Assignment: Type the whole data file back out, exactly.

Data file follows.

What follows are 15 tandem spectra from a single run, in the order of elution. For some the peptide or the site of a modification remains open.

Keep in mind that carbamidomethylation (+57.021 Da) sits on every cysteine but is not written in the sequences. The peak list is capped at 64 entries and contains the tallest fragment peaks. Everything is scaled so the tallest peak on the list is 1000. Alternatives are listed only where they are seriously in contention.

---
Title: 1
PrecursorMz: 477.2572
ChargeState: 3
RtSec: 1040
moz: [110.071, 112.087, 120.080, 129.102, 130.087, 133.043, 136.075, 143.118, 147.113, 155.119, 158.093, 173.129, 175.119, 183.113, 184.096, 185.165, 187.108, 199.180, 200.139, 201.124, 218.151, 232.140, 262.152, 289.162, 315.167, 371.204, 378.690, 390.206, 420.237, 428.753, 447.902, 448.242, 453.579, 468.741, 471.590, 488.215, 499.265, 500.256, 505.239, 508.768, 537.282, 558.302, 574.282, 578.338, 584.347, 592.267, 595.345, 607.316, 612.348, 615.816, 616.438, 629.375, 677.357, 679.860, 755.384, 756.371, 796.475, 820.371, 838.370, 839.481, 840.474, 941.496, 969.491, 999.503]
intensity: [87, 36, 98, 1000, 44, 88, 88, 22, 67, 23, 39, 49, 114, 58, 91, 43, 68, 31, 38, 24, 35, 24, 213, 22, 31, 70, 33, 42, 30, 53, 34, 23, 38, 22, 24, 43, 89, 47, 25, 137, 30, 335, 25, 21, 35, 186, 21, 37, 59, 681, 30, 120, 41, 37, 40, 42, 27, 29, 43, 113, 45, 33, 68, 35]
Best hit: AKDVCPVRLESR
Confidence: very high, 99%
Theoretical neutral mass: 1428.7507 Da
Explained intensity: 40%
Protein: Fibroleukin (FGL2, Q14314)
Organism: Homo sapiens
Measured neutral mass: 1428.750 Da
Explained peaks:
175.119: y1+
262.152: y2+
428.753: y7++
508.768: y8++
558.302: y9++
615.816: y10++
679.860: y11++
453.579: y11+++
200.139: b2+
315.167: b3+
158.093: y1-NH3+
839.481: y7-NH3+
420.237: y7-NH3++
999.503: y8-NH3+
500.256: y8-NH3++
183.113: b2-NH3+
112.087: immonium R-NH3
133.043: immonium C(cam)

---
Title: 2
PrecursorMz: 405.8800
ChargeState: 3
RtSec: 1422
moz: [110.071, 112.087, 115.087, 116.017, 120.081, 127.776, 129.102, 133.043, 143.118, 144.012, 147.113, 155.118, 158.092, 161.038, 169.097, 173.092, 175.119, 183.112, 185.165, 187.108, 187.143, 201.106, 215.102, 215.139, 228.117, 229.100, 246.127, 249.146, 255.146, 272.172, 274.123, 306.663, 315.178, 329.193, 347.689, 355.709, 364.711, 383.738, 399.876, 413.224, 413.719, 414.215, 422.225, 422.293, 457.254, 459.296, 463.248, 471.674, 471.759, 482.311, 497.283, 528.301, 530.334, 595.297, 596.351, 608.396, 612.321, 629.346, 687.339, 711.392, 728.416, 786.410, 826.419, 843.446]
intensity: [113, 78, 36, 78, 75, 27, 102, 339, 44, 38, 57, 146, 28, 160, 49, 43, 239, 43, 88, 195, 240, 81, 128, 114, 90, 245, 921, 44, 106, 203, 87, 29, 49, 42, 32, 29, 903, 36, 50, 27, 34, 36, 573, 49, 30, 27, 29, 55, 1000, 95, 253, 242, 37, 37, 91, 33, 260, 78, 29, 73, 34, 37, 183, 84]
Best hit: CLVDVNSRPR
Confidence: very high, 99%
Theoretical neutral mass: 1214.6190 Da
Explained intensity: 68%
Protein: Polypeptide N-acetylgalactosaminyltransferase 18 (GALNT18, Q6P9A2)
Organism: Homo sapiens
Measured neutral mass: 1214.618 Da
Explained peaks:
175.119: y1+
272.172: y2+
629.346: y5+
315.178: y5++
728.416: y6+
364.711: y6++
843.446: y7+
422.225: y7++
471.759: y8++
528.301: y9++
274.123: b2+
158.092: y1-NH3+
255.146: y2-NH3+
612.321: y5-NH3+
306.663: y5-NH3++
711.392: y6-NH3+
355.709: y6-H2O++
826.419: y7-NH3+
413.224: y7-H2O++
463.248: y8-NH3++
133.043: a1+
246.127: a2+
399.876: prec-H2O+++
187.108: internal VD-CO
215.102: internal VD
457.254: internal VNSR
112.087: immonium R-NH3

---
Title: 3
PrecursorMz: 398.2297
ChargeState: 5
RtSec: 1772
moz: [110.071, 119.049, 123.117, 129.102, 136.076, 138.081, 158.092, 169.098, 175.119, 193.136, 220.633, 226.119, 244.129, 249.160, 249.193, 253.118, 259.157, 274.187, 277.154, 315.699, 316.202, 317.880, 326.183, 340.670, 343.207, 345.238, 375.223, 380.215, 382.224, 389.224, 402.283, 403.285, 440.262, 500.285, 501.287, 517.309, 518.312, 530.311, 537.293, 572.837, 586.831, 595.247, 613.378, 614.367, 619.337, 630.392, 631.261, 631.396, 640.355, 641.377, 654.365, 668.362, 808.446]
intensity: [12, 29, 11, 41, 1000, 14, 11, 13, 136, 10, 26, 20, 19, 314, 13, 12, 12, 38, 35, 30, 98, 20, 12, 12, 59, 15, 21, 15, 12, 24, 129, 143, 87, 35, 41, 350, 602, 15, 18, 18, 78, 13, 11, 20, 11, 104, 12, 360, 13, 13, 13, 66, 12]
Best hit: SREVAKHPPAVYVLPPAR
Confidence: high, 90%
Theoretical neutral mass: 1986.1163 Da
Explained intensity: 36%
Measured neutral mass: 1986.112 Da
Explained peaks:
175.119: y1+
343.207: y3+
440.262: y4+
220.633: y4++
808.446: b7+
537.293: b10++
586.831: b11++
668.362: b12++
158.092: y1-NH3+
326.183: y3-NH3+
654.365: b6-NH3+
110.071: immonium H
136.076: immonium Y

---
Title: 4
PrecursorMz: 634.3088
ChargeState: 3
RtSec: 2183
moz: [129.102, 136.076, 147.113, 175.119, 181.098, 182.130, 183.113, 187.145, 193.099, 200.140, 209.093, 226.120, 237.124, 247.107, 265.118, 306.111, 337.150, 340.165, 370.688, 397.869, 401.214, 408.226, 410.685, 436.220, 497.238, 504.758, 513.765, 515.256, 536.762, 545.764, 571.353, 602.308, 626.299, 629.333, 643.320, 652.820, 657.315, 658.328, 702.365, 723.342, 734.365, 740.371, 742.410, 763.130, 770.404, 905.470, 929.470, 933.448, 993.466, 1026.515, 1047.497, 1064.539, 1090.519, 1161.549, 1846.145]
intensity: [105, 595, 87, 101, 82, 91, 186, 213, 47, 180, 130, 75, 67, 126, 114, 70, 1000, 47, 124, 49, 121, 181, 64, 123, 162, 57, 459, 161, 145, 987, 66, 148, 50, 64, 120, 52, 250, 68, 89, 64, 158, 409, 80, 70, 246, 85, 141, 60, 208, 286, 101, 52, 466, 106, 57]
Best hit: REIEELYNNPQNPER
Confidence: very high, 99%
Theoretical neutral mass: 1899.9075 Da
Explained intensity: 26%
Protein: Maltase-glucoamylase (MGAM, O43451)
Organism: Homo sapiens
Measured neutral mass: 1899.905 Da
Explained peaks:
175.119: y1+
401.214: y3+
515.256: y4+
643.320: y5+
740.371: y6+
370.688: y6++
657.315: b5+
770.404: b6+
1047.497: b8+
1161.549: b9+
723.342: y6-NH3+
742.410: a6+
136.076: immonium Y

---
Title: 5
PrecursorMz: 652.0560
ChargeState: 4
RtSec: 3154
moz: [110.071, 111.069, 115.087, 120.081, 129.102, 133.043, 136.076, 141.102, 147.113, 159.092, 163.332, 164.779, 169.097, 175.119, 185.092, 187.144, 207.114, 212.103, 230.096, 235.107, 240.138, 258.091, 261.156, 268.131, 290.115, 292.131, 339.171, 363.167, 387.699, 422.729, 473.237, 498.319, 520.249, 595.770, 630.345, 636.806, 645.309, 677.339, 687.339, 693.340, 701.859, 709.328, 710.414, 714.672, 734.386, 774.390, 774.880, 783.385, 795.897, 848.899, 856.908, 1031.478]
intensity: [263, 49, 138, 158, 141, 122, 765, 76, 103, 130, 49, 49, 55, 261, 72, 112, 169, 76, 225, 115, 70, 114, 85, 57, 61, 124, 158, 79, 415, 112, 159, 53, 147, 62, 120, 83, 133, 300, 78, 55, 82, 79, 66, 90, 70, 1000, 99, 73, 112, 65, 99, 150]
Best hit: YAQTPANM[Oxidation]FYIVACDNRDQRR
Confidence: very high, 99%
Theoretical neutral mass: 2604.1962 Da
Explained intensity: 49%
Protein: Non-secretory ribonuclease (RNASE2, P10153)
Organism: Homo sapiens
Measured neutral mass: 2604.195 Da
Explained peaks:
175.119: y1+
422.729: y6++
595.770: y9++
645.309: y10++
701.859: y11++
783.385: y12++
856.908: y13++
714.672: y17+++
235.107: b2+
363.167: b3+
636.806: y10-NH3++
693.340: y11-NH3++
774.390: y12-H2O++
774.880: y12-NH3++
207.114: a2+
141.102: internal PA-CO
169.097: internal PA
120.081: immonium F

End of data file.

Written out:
What follows are 15 tandem spectra from a single run, in the order of elution. For some the peptide or the site of a modification remains open.

Keep in mind that carbamidomethylation (+57.021 Da) sits on every cysteine but is not written in the sequences. The peak list is capped at 64 entries and contains the tallest fragment peaks. Everything is scaled so the tallest peak on the list is 1000. Alternatives are listed only where they are seriously in contention.

---
Title: 1
PrecursorMz: 477.2572
ChargeState: 3
RtSec: 1040
moz: [110.071, 112.087, 120.080, 129.102, 130.087, 133.043, 136.075, 143.118, 147.113, 155.119, 158.093, 173.129, 175.119, 183.113, 184.096, 185.165, 187.108, 199.180, 200.139, 201.124, 218.151, 232.140, 262.152, 289.162, 315.167, 371.204, 378.690, 390.206, 420.237, 428.753, 447.902, 448.242, 453.579, 468.741, 471.590, 488.215, 499.265, 500.256, 505.239, 508.768, 537.282, 558.302, 574.282, 578.338, 584.347, 592.267, 595.345, 607.316, 612.348, 615.816, 616.438, 629.375, 677.357, 679.860, 755.384, 756.371, 796.475, 820.371, 838.370, 839.481, 840.474, 941.496, 969.491, 999.503]
intensity: [87, 36, 98, 1000, 44, 88, 88, 22, 67, 23, 39, 49, 114, 58, 91, 43, 68, 31, 38, 24, 35, 24, 213, 22, 31, 70, 33, 42, 30, 53, 34, 23, 38, 22, 24, 43, 89, 47, 25, 137, 30, 335, 25, 21, 35, 186, 21, 37, 59, 681, 30, 120, 41, 37, 40, 42, 27, 29, 43, 113, 45, 33, 68, 35]
Best hit: AKDVCPVRLESR
Confidence: very high, 99%
Theoretical neutral mass: 1428.7507 Da
Explained intensity: 40%
Protein: Fibroleukin (FGL2, Q14314)
Organism: Homo sapiens
Measured neutral mass: 1428.750 Da
Explained peaks:
175.119: y1+
262.152: y2+
428.753: y7++
508.768: y8++
558.302: y9++
615.816: y10++
679.860: y11++
453.579: y11+++
200.139: b2+
315.167: b3+
158.093: y1-NH3+
839.481: y7-NH3+
420.237: y7-NH3++
999.503: y8-NH3+
500.256: y8-NH3++
183.113: b2-NH3+
112.087: immonium R-NH3
133.043: immonium C(cam)

---
Title: 2
PrecursorMz: 405.8800
ChargeState: 3
RtSec: 1422
moz: [110.071, 112.087, 115.087, 116.017, 120.081, 127.776, 129.102, 133.043, 143.118, 144.012, 147.113, 155.118, 158.092, 161.038, 169.097, 173.092, 175.119, 183.112, 185.165, 187.108, 187.143, 201.106, 215.102, 215.139, 228.117, 229.100, 246.127, 249.146, 255.146, 272.172, 274.123, 306.663, 315.178, 329.193, 347.689, 355.709, 364.711, 383.738, 399.876, 413.224, 413.719, 414.215, 422.225, 422.293, 457.254, 459.296, 463.248, 471.674, 471.759, 482.311, 497.283, 528.301, 530.334, 595.297, 596.351, 608.396, 612.321, 629.346, 687.339, 711.392, 728.416, 786.410, 826.419, 843.446]
intensity: [113, 78, 36, 78, 75, 27, 102, 339, 44, 38, 57, 146, 28, 160, 49, 43, 239, 43, 88, 195, 240, 81, 128, 114, 90, 245, 921, 44, 106, 203, 87, 29, 49, 42, 32, 29, 903, 36, 50, 27, 34, 36, 573, 49, 30, 27, 29, 55, 1000, 95, 253, 242, 37, 37, 91, 33, 260, 78, 29, 73, 34, 37, 183, 84]
Best hit: CLVDVNSRPR
Confidence: very high, 99%
Theoretical neutral mass: 1214.6190 Da
Explained intensity: 68%
Protein: Polypeptide N-acetylgalactosaminyltransferase 18 (GALNT18, Q6P9A2)
Organism: Homo sapiens
Measured neutral mass: 1214.618 Da
Explained peaks:
175.119: y1+
272.172: y2+
629.346: y5+
315.178: y5++
728.416: y6+
364.711: y6++
843.446: y7+
422.225: y7++
471.759: y8++
528.301: y9++
274.123: b2+
158.092: y1-NH3+
255.146: y2-NH3+
612.321: y5-NH3+
306.663: y5-NH3++
711.392: y6-NH3+
355.709: y6-H2O++
826.419: y7-NH3+
413.224: y7-H2O++
463.248: y8-NH3++
133.043: a1+
246.127: a2+
399.876: prec-H2O+++
187.108: internal VD-CO
215.102: internal VD
457.254: internal VNSR
112.087: immonium R-NH3

---
Title: 3
PrecursorMz: 398.2297
ChargeState: 5
RtSec: 1772
moz: [110.071, 119.049, 123.117, 129.102, 136.076, 138.081, 158.092, 169.098, 175.119, 193.136, 220.633, 226.119, 244.129, 249.160, 249.193, 253.118, 259.157, 274.187, 277.154, 315.699, 316.202, 317.880, 326.183, 340.670, 343.207, 345.238, 375.223, 380.215, 382.224, 389.224, 402.283, 403.285, 440.262, 500.285, 501.287, 517.309, 518.312, 530.311, 537.293, 572.837, 586.831, 595.247, 613.378, 614.367, 619.337, 630.392, 631.261, 631.396, 640.355, 641.377, 654.365, 668.362, 808.446]
intensity: [12, 29, 11, 41, 1000, 14, 11, 13, 136, 10, 26, 20, 19, 314, 13, 12, 12, 38, 35, 30, 98, 20, 12, 12, 59, 15, 21, 15, 12, 24, 129, 143, 87, 35, 41, 350, 602, 15, 18, 18, 78, 13, 11, 20, 11, 104, 12, 360, 13, 13, 13, 66, 12]
Best hit: SREVAKHPPAVYVLPPAR
Confidence: high, 90%
Theoretical neutral mass: 1986.1163 Da
Explained intensity: 36%
Measured neutral mass: 1986.112 Da
Explained peaks:
175.119: y1+
343.207: y3+
440.262: y4+
220.633: y4++
808.446: b7+
537.293: b10++
586.831: b11++
668.362: b12++
158.092: y1-NH3+
326.183: y3-NH3+
654.365: b6-NH3+
110.071: immonium H
136.076: immonium Y

---
Title: 4
PrecursorMz: 634.3088
ChargeState: 3
RtSec: 2183
moz: [129.102, 136.076, 147.113, 175.119, 181.098, 182.130, 183.113, 187.145, 193.099, 200.140, 209.093, 226.120, 237.124, 247.107, 265.118, 306.111, 337.150, 340.165, 370.688, 397.869, 401.214, 408.226, 410.685, 436.220, 497.238, 504.758, 513.765, 515.256, 536.762, 545.764, 571.353, 602.308, 626.299, 629.333, 643.320, 652.820, 657.315, 658.328, 702.365, 723.342, 734.365, 740.371, 742.410, 763.130, 770.404, 905.470, 929.470, 933.448, 993.466, 1026.515, 1047.497, 1064.539, 1090.519, 1161.549, 1846.145]
intensity: [105, 595, 87, 101, 82, 91, 186, 213, 47, 180, 130, 75, 67, 126, 114, 70, 1000, 47, 124, 49, 121, 181, 64, 123, 162, 57, 459, 161, 145, 987, 66, 148, 50, 64, 120, 52, 250, 68, 89, 64, 158, 409, 80, 70, 246, 85, 141, 60, 208, 286, 101, 52, 466, 106, 57]
Best hit: REIEELYNNPQNPER
Confidence: very high, 99%
Theoretical neutral mass: 1899.9075 Da
Explained intensity: 26%
Protein: Maltase-glucoamylase (MGAM, O43451)
Organism: Homo sapiens
Measured neutral mass: 1899.905 Da
Explained peaks:
175.119: y1+
401.214: y3+
515.256: y4+
643.320: y5+
740.371: y6+
370.688: y6++
657.315: b5+
770.404: b6+
1047.497: b8+
1161.549: b9+
723.342: y6-NH3+
742.410: a6+
136.076: immonium Y

---
Title: 5
PrecursorMz: 652.0560
ChargeState: 4
RtSec: 3154
moz: [110.071, 111.069, 115.087, 120.081, 129.102, 133.043, 136.076, 141.102, 147.113, 159.092, 163.332, 164.779, 169.097, 175.119, 185.092, 187.144, 207.114, 212.103, 230.096, 235.107, 240.138, 258.091, 261.156, 268.131, 290.115, 292.131, 339.171, 363.167, 387.699, 422.729, 473.237, 498.319, 520.249, 595.770, 630.345, 636.806, 645.309, 677.339, 687.339, 693.340, 701.859, 709.328, 710.414, 714.672, 734.386, 774.390, 774.880, 783.385, 795.897, 848.899, 856.908, 1031.478]
intensity: [263, 49, 138, 158, 141, 122, 765, 76, 103, 130, 49, 49, 55, 261, 72, 112, 169, 76, 225, 115, 70, 114, 85, 57, 61, 124, 158, 79, 415, 112, 159, 53, 147, 62, 120, 83, 133, 300, 78, 55, 82, 79, 66, 90, 70, 1000, 99, 73, 112, 65, 99, 150]
Best hit: YAQTPANM[Oxidation]FYIVACDNRDQRR
Confidence: very high, 99%
Theoretical neutral mass: 2604.1962 Da
Explained intensity: 49%
Protein: Non-secretory ribonuclease (RNASE2, P10153)
Organism: Homo sapiens
Measured neutral mass: 2604.195 Da
Explained peaks:
175.119: y1+
422.729: y6++
595.770: y9++
645.309: y10++
701.859: y11++
783.385: y12++
856.908: y13++
714.672: y17+++
235.107: b2+
363.167: b3+
636.806: y10-NH3++
693.340: y11-NH3++
774.390: y12-H2O++
774.880: y12-NH3++
207.114: a2+
141.102: internal PA-CO
169.097: internal PA
120.081: immonium F